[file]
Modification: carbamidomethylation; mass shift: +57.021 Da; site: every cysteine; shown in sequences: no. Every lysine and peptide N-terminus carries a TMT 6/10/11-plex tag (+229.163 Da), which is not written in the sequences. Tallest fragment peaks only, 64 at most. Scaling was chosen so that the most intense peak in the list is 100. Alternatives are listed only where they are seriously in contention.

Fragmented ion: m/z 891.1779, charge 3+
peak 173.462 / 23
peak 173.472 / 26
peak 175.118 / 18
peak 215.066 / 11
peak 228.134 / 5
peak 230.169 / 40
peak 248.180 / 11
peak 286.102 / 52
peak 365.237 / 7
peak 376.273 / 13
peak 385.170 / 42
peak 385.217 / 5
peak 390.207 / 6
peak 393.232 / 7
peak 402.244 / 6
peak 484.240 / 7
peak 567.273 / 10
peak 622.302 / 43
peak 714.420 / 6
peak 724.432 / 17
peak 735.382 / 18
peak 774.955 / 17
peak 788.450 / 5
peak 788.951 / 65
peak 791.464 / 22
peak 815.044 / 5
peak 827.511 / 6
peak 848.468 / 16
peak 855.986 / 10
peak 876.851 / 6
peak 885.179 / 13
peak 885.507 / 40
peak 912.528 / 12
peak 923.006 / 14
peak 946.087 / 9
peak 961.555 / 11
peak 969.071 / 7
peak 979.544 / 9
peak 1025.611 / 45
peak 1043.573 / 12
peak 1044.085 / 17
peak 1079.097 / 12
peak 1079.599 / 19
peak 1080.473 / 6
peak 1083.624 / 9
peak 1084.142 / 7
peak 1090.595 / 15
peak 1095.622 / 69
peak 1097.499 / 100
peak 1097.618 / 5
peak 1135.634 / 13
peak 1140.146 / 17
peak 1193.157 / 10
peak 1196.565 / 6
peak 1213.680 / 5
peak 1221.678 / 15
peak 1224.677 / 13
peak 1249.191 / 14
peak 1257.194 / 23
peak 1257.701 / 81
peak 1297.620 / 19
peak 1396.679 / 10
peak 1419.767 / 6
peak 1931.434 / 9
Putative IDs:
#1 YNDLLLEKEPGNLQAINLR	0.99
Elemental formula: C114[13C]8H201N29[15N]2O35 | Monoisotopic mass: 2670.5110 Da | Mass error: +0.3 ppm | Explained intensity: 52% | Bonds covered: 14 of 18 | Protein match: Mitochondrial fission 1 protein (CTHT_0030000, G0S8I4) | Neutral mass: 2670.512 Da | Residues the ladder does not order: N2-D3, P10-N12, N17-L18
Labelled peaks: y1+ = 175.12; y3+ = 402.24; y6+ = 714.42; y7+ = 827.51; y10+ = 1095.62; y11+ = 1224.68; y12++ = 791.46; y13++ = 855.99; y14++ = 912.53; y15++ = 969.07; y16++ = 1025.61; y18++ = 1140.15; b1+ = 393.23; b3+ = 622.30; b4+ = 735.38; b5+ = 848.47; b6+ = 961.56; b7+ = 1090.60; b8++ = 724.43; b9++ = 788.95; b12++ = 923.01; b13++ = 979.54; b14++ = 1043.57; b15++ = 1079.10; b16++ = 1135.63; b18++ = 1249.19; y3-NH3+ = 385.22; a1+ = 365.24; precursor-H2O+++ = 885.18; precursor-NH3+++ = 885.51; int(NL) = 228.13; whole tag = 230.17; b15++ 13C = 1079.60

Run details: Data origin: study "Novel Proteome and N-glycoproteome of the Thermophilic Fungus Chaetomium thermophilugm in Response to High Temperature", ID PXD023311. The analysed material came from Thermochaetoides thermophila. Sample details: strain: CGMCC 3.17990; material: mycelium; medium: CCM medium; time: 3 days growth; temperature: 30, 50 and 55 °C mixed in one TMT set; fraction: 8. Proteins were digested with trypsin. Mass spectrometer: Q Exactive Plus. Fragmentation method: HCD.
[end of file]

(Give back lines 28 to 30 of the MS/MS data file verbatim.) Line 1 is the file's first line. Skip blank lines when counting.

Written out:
peak 815.044 / 5
peak 827.511 / 6
peak 848.468 / 16